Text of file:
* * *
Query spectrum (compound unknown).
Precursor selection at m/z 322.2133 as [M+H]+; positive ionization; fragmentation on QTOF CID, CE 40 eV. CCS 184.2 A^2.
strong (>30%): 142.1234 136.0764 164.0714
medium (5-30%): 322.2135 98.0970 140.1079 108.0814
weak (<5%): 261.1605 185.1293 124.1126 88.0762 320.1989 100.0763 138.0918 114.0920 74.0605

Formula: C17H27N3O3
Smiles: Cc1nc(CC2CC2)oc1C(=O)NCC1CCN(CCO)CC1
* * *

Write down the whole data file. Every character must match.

Query spectrum (compound unknown).
Precursor selection at m/z 322.2133 as [M+H]+; positive ionization; fragmentation on QTOF CID, CE 40 eV. CCS 184.2 A^2.
strong (>30%): 142.1234 136.0764 164.0714
medium (5-30%): 322.2135 98.0970 140.1079 108.0814
weak (<5%): 261.1605 185.1293 124.1126 88.0762 320.1989 100.0763 138.0918 114.0920 74.0605

Formula: C17H27N3O3
Smiles: Cc1nc(CC2CC2)oc1C(=O)NCC1CCN(CCO)CC1